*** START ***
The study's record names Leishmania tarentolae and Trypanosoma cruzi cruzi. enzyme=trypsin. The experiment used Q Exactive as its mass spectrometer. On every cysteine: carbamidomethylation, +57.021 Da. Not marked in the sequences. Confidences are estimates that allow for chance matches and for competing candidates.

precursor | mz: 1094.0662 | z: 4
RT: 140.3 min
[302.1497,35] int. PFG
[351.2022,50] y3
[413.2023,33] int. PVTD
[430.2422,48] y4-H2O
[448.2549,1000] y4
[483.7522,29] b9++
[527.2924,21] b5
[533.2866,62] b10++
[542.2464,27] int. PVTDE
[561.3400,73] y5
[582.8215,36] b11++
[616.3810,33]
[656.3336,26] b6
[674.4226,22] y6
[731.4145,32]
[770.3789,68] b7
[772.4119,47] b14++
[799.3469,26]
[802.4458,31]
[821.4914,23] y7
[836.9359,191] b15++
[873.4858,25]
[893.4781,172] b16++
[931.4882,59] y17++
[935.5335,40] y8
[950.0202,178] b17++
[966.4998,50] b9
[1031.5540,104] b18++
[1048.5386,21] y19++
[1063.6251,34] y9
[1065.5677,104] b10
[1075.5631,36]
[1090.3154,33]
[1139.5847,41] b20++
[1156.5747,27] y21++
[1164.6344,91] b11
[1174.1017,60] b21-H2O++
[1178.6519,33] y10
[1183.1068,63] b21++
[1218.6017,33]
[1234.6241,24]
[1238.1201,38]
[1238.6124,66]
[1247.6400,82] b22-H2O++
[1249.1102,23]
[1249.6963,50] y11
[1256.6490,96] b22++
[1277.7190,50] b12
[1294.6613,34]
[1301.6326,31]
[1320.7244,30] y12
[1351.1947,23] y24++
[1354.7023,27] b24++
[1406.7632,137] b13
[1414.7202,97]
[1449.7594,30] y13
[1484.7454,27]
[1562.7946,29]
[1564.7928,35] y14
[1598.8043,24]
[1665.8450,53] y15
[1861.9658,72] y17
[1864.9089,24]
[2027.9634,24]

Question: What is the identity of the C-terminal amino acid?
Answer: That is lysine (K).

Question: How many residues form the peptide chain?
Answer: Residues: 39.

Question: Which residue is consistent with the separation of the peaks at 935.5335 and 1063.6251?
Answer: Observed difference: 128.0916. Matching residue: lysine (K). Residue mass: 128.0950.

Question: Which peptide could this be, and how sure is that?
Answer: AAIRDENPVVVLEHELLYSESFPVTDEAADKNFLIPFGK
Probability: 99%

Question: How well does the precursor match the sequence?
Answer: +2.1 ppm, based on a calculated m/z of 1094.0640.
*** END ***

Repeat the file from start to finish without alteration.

The study's record names Leishmania tarentolae and Trypanosoma cruzi cruzi. enzyme=trypsin. The experiment used Q Exactive as its mass spectrometer. On every cysteine: carbamidomethylation, +57.021 Da. Not marked in the sequences. Confidences are estimates that allow for chance matches and for competing candidates.

precursor | mz: 1094.0662 | z: 4
RT: 140.3 min
[302.1497,35] int. PFG
[351.2022,50] y3
[413.2023,33] int. PVTD
[430.2422,48] y4-H2O
[448.2549,1000] y4
[483.7522,29] b9++
[527.2924,21] b5
[533.2866,62] b10++
[542.2464,27] int. PVTDE
[561.3400,73] y5
[582.8215,36] b11++
[616.3810,33]
[656.3336,26] b6
[674.4226,22] y6
[731.4145,32]
[770.3789,68] b7
[772.4119,47] b14++
[799.3469,26]
[802.4458,31]
[821.4914,23] y7
[836.9359,191] b15++
[873.4858,25]
[893.4781,172] b16++
[931.4882,59] y17++
[935.5335,40] y8
[950.0202,178] b17++
[966.4998,50] b9
[1031.5540,104] b18++
[1048.5386,21] y19++
[1063.6251,34] y9
[1065.5677,104] b10
[1075.5631,36]
[1090.3154,33]
[1139.5847,41] b20++
[1156.5747,27] y21++
[1164.6344,91] b11
[1174.1017,60] b21-H2O++
[1178.6519,33] y10
[1183.1068,63] b21++
[1218.6017,33]
[1234.6241,24]
[1238.1201,38]
[1238.6124,66]
[1247.6400,82] b22-H2O++
[1249.1102,23]
[1249.6963,50] y11
[1256.6490,96] b22++
[1277.7190,50] b12
[1294.6613,34]
[1301.6326,31]
[1320.7244,30] y12
[1351.1947,23] y24++
[1354.7023,27] b24++
[1406.7632,137] b13
[1414.7202,97]
[1449.7594,30] y13
[1484.7454,27]
[1562.7946,29]
[1564.7928,35] y14
[1598.8043,24]
[1665.8450,53] y15
[1861.9658,72] y17
[1864.9089,24]
[2027.9634,24]

Question: What is the identity of the C-terminal amino acid?
Answer: That is lysine (K).

Question: How many residues form the peptide chain?
Answer: Residues: 39.

Question: Which residue is consistent with the separation of the peaks at 935.5335 and 1063.6251?
Answer: Observed difference: 128.0916. Matching residue: lysine (K). Residue mass: 128.0950.

Question: Which peptide could this be, and how sure is that?
Answer: AAIRDENPVVVLEHELLYSESFPVTDEAADKNFLIPFGK
Probability: 99%

Question: How well does the precursor match the sequence?
Answer: +2.1 ppm, based on a calculated m/z of 1094.0640.